Ok, this is a post of two halves. The first deals with a new venture I’m involved in. The second with that near legendary gem of a bar, 69 Colebrooke Row.
And we kick off with the first half. The new venture is the London Cocktail Society which had its inaugural meeting on 8 September. The society, (well, it’s more of a club really but we couldn’t call it the London Cocktail Club as some darn fools had already nabbed that moniker) is a friendly little group that meets monthly in bars across the capital.
The meetings are part social mixer (where you can chat with other cocktail drinkers, swap tips and, obviously, drink cocktails) and part cocktail-themed event. Depending on the bar we go to, the event could be a talk on techniques, a flair demonstration or a tasting. You can find out more and sign up at the London Cocktail Society website.
And now for a neat little blow of the segue whistle for the second half of this post: our first meeting took place at 69 Colebrooke Row (from now on referred to as 69CR), an auspicious venue for the first gathering. I’d been to 69CR a number of times before and always felts it’s the kind of place you want to keep quiet about so as not to spoil the fun for those in the know. But as the cat is long out of the bag, I feel no qualms whatsoever in discussing it now.
Run by the quietly inimitable Tony Conigliaro, it is in itself a quiet kind of place. The tiny bar’s speak-easy style decor (which although stylish enough I find a little 3/4 in height and not conducive to comfort during long visits) and small cocktail list attracts people happy to pay a fair whack for unassuming yet perfectly thought-out and, mostly, perfectly executed drinks.
On this occasion our evening started with a tour of the upstairs lab. For some reason I’d imagined this as a futuristic, pop-art inspired set from 60s Hollywood sci-fi. The reality was less Barbarella and more Ealing studios (think The Man the White Suit) and probably more interesting for it. Every surface was covered with jars, test bottles, shelves of ingredients and small-scale chem-lab and culinary equipment such as rotavapours and bain-maries. We got to taste a number of ongoing experiments, notably horseradish vodka created in the rotavapour. This takes 20 minutes and produces controlled results – unlike the stuff I make at home which although equally delicious can blow your head off if I leave it too long.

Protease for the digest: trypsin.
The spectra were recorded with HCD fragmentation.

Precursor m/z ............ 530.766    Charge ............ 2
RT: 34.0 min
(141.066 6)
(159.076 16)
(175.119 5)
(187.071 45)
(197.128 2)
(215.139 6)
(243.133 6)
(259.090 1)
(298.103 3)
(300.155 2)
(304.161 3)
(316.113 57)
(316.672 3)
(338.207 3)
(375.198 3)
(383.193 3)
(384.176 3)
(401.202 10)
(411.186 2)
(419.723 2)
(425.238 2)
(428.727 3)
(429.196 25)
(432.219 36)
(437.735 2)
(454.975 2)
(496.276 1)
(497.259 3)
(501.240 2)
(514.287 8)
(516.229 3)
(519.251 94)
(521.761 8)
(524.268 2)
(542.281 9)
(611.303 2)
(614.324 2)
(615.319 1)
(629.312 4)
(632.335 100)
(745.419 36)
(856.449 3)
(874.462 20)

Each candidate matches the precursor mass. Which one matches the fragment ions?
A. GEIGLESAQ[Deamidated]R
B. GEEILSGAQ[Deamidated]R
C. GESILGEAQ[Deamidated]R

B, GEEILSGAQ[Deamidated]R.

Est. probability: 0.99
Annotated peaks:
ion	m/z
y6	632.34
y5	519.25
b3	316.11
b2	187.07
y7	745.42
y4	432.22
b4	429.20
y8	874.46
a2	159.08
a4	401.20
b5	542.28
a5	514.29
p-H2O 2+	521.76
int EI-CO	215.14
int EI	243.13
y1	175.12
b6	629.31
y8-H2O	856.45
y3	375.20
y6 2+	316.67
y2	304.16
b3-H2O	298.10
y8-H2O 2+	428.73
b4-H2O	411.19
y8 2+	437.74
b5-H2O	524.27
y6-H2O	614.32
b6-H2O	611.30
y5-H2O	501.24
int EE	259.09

With most molecular mixology, the science is used for showmanship. Here it takes place behind the scenes with the aim of refining each ingredient to make the best drink possible. It wasn’t until I had this insiders view that I really appreciated the effort and thought that goes into the drinks at 69CR.
Back downstairs the first round was a Martini (Dry Essence, Beefeater Gin and Martini Extra Dry) a Gonzales (Tequila with caramel liqueur, honey water and Tuberose Hydrosol) and a Serafin (Tequila with Poire Liqueur, lime juice and Fever Tree Ginger Beer). The Martini was very good, though I can’t say the “Dry Essence” (a separate distillation of phenols) noticeably raised it above the offerings of a dozen other London bars. The Gonzales was perfectly balanced though a little sweet for my taste but it was interesting to test out the Tuberose hydrosol which we had sampled in the lab earlier. This is a steam distillate with an intense rose scent and is much more subtle when used in this drink. The Serafin was more refreshing but equally delicious.
Round two included a Spitfire (‘69’ House Cognac, Crème de Peche, Lemon Juice, Sugar, White Wine), a vintage Manhattan (bottle aged Bourbon, vermouth and bitters) and a Liquorice whisky sour (Cutty Sark Whisky, lemon juice and liquorice syrup). I’m not a huge fan of peach flavours but the Spitfire was a lovely, well-balanced drink. We had tried the cognac earlier in the evening where Tony explained it had been developed especially for this drink – and personally I felt it could have handled a little extra dash of cognac as it was somewhat overpowered by the peach. Fortunately the vintage Manhattan proved as full bodied as one would expect this classic to be, albeit just a shade smoother than usual from it bottle-ageing.
The aroma of the whisky sour reminded me, not to pull any punches and I must stress this is an entirely personal view, of nothing so much as sick. This has led me to replace the last word in my number one rule of cocktails, which previously read ‘Cocktails should neither taste nor smell of fish’.
Aside from the Licqourice sour, all the drinks were so polite and well-behaved that by the end of the evening I couldn’t help longing for something a little wild, something unbalanced and maybe a little crazy. Just as a contrast. Having said that, 69CR is indubitably one of London’s finest bars. It’s one of a handful to offer this standard of drinks outside of the hotel bars which seem to dominate the top end of the London cocktail scene. A thinking man’s bar perhaps, it’s also the perfect place to go for pre or post dinner-date drinks (or preferably for both).
One last tip. The huge success of the evening was the Bloody Mary made with the horseradish vodka we’d tried earlier. It was bloomin’ marvellous. Word has it that small bottles of said vodka will be available to buy so I recommend getting down to 69CR pronto and getting hold of a bottle before they sell out.